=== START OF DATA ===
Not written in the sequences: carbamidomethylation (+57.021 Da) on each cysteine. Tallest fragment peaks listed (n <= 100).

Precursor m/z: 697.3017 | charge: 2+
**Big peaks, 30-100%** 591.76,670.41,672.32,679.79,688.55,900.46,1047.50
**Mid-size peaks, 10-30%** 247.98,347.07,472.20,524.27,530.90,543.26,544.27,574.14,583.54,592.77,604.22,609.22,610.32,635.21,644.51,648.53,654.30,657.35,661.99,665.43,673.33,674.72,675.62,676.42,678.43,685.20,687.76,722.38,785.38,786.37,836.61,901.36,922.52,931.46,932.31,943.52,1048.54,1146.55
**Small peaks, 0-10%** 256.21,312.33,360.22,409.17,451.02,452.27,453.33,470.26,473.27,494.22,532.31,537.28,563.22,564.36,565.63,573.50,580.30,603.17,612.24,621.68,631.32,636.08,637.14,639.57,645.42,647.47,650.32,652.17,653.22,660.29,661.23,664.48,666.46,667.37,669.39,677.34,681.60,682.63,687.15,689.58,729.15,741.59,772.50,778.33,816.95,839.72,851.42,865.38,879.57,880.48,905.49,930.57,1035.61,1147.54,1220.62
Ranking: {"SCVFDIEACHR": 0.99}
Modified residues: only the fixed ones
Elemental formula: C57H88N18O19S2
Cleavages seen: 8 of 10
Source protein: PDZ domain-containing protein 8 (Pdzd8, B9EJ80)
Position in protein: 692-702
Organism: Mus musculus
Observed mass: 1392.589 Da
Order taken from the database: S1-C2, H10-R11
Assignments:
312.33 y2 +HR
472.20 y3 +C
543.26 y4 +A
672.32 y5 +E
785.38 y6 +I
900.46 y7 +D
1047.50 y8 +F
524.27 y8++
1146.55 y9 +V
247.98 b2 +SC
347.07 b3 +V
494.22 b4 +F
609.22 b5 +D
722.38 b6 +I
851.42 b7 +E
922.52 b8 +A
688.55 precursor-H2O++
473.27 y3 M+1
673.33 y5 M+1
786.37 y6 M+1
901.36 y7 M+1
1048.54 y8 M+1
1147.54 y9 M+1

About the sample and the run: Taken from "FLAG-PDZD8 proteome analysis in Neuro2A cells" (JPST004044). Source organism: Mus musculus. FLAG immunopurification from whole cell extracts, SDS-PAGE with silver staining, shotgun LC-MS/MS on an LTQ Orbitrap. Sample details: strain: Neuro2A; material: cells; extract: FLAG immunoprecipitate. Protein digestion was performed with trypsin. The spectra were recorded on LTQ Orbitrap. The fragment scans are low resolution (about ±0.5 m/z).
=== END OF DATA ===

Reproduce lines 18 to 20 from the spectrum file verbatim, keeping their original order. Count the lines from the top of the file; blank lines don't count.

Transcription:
543.26 y4 +A
672.32 y5 +E
785.38 y6 +I